Animal products are snuck into almost everything.
When most people think of veganism, they think of a vegan diet. However, there is more to being a vegan than just abstaining from meat and animal products in your diet. In fact, animal products can be found in just about everything, and if you are serious about wanting to cut them out of your life, then you need to educate yourself about the duplicitous ways animal products are snuck into seemingly innocent products, like supplements.
What’s in a name?
One of the best ways to know what’s in the supplements you’re buying is to always read the label. However, reading the label is only beneficial if you know what you’re looking for. There are many animal derived ingredients found in supplements that have misleading names. So what can you do to protect yourself from accidentally consuming animal products in your supplements? The experts at My VeeGan have come up with this list of animal ingredients to watch out for.
Magnesium stearate is used as a filler or a coating lubricant. It comes from stearic acid — a fatty acid that is found in chicken, pigs, cows, butter, milk and fish. However, it can also be found in grains and cocoa, but that’s not typically the case. The only way to ensure that the magnesium stearate in your supplements is not derived from animals is to always buy vegan supplements.
Gelatin is probably the most common animal ingredient that you’ll find in supplements. Made from boiling the stomach, hooves and tissue linings of different animals — typically cows or pigs — gelatin is usually used as a filler for gels and capsules, as well as a coating ingredient. Keep in mind that gelatin is also used in many different sweets and desserts, like marshmallows, so watch out for it on more than just supplement labels.
If you take digestive enzyme supplements, then you’ve probably seen lipase on the label. While lipase can be derived from plants, it can also be derived from the tongues of lambs and calves. Like magnesium stearate, there’s really no way of knowing whether lipase is derived from animals or not, so it’s best to purchase only vegan vitamins.
Pepsin is another ingredient that is often found in enzyme supplements. Pepsin is derived from the stomach glands of calves, pigs and sheep. In some cases, pepsin is used in the manufacturing process of soy protein and gelatin, and since it’s only a part of the manufacturing process and not an actual ingredient, it won’t be listed as an ingredient.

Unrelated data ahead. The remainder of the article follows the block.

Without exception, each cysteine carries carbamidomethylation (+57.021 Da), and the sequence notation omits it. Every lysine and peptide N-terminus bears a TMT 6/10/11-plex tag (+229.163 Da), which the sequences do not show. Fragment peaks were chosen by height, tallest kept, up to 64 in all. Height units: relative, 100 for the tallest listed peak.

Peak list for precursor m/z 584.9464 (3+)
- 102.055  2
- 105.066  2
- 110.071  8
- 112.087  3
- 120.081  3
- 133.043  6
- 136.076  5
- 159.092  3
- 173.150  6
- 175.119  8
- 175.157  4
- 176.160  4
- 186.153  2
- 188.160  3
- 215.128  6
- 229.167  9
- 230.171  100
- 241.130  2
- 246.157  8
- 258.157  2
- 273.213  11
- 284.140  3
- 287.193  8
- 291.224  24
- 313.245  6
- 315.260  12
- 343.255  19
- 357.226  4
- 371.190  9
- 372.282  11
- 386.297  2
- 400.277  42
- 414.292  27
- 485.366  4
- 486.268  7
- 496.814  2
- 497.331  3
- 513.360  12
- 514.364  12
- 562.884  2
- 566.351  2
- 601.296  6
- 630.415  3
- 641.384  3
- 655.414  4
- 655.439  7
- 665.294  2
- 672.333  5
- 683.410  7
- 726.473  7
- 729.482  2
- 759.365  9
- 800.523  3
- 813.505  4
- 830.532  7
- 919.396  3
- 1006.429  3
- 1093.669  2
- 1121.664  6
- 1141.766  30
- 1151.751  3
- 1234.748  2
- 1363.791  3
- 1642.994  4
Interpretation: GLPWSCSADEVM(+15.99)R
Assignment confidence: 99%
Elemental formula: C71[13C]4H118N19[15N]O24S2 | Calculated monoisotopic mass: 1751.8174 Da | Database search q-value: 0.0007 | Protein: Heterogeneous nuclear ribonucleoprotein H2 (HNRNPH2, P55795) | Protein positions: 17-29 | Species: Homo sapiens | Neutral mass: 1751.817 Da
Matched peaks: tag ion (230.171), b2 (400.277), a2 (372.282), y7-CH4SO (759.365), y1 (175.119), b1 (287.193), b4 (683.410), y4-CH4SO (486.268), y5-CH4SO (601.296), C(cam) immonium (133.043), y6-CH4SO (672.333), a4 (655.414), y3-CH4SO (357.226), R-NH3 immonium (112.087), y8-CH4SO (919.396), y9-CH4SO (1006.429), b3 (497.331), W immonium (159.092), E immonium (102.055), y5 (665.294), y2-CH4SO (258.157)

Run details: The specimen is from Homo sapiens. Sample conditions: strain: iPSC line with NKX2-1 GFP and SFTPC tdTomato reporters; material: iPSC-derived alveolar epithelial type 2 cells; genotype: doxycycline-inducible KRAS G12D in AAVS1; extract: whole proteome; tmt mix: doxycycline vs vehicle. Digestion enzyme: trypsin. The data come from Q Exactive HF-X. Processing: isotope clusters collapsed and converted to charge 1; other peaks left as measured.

Carmine is used for purely aesthetic reasons — specifically as a dye to give supplements a purple, pink or red hue. Carmine is made from the pigment produced by crushing insects, after they’ve been boiled alive and dried out. There are several names for carmine, including cochineal extract, crimson lake, E120, C.I. 75470 and natural red 4.
Lanolin is derived from sheep and other animals. It is a waxy substance that is secreted by the sebaceous glands of these animals, and it helps to make their coats water resistant. Lanolin is often found in vitamin D supplements. When you purchase vitamin D supplement, be sure to check the label for cholecalciferol and calciferol — which are other names for lanolin.
Caprylic acid is typically used as a coating or filler ingredient in supplements, and it is derived from the milk of cows, sheep or goats. There are plant-based sources of caprylic acid, which include palm oil and coconut oil, but since there’s no way to know what the source of the caprylic acid is on an ingredient list, the only way to be sure you’re getting a plant-based ingredient is to buy only vegan supplements.
Let us help you take the guesswork out of buying supplements.
There are many animal ingredients that are snuck into the supplements vegans everywhere rely on, and if you want to be 100 percent sure that you’re not consuming any of them, it’s time to shop with us at My VeeGan. We offer a variety of vegan supplements to meet all of your nutritional needs, including gummies, multivitamins, prenatal vitamins, D3 and more.